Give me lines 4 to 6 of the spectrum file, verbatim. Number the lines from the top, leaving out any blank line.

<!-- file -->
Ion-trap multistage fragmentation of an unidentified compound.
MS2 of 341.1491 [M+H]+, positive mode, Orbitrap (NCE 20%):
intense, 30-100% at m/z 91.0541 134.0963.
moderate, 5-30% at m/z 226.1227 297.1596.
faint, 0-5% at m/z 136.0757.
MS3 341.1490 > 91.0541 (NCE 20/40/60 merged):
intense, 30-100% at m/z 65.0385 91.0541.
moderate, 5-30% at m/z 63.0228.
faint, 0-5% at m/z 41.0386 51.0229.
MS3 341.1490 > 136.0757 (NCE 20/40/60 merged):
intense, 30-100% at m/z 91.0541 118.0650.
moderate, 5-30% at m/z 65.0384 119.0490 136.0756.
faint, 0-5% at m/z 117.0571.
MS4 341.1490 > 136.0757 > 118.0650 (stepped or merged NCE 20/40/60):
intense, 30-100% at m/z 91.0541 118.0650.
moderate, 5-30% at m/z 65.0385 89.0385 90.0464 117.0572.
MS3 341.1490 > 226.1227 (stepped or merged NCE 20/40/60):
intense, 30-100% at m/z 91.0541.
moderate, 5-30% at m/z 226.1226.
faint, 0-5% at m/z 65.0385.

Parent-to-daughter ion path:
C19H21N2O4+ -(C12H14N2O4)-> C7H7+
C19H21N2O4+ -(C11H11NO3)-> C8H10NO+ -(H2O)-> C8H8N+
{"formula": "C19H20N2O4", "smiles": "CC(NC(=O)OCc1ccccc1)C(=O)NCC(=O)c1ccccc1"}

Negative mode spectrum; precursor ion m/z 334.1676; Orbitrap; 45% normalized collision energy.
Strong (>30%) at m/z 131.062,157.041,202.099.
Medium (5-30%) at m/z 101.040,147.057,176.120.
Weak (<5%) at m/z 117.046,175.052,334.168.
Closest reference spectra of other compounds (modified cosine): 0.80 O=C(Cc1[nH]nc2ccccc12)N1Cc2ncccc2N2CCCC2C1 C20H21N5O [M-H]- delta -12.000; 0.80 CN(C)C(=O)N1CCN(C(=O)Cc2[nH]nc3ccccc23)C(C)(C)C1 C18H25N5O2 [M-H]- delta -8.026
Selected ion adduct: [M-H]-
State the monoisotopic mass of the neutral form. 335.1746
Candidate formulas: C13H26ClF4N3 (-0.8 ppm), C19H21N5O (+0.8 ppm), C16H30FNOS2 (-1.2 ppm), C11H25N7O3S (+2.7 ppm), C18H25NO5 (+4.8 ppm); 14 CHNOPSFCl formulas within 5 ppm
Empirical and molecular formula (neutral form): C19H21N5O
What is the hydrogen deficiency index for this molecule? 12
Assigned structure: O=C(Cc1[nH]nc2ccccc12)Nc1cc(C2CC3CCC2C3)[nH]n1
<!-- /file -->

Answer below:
moderate, 5-30% at m/z 226.1227 297.1596.
faint, 0-5% at m/z 136.0757.
MS3 341.1490 > 91.0541 (NCE 20/40/60 merged):